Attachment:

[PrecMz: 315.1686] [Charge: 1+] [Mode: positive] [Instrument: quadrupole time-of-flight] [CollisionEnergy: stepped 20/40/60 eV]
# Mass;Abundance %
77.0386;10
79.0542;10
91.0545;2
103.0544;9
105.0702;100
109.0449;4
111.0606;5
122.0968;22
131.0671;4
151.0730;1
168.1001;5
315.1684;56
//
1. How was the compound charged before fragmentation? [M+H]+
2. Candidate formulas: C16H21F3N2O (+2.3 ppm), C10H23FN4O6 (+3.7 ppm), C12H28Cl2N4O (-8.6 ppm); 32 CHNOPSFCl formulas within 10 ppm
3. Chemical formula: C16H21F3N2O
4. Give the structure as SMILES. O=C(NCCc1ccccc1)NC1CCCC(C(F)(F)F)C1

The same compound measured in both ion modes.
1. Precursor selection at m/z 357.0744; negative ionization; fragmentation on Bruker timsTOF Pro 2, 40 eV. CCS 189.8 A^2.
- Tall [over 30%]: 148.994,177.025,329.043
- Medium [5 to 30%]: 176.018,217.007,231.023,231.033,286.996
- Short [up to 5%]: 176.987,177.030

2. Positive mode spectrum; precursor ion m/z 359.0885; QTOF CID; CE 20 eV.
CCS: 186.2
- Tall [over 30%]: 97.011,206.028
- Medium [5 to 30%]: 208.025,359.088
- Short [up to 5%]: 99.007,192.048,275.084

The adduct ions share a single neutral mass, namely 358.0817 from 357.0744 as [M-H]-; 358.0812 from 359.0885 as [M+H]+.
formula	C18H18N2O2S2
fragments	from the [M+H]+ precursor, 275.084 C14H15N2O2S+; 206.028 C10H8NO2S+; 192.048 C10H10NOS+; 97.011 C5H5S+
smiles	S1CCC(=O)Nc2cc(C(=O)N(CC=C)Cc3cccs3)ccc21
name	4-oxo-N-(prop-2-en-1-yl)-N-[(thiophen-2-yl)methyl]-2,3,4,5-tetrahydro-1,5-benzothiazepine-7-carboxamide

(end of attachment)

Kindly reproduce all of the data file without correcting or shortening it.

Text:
[PrecMz: 315.1686] [Charge: 1+] [Mode: positive] [Instrument: quadrupole time-of-flight] [CollisionEnergy: stepped 20/40/60 eV]
# Mass;Abundance %
77.0386;10
79.0542;10
91.0545;2
103.0544;9
105.0702;100
109.0449;4
111.0606;5
122.0968;22
131.0671;4
151.0730;1
168.1001;5
315.1684;56
//
1. How was the compound charged before fragmentation? [M+H]+
2. Candidate formulas: C16H21F3N2O (+2.3 ppm), C10H23FN4O6 (+3.7 ppm), C12H28Cl2N4O (-8.6 ppm); 32 CHNOPSFCl formulas within 10 ppm
3. Chemical formula: C16H21F3N2O
4. Give the structure as SMILES. O=C(NCCc1ccccc1)NC1CCCC(C(F)(F)F)C1

The same compound measured in both ion modes.
1. Precursor selection at m/z 357.0744; negative ionization; fragmentation on Bruker timsTOF Pro 2, 40 eV. CCS 189.8 A^2.
- Tall [over 30%]: 148.994,177.025,329.043
- Medium [5 to 30%]: 176.018,217.007,231.023,231.033,286.996
- Short [up to 5%]: 176.987,177.030

2. Positive mode spectrum; precursor ion m/z 359.0885; QTOF CID; CE 20 eV.
CCS: 186.2
- Tall [over 30%]: 97.011,206.028
- Medium [5 to 30%]: 208.025,359.088
- Short [up to 5%]: 99.007,192.048,275.084

The adduct ions share a single neutral mass, namely 358.0817 from 357.0744 as [M-H]-; 358.0812 from 359.0885 as [M+H]+.
formula	C18H18N2O2S2
fragments	from the [M+H]+ precursor, 275.084 C14H15N2O2S+; 206.028 C10H8NO2S+; 192.048 C10H10NOS+; 97.011 C5H5S+
smiles	S1CCC(=O)Nc2cc(C(=O)N(CC=C)Cc3cccs3)ccc21
name	4-oxo-N-(prop-2-en-1-yl)-N-[(thiophen-2-yl)methyl]-2,3,4,5-tetrahydro-1,5-benzothiazepine-7-carboxamide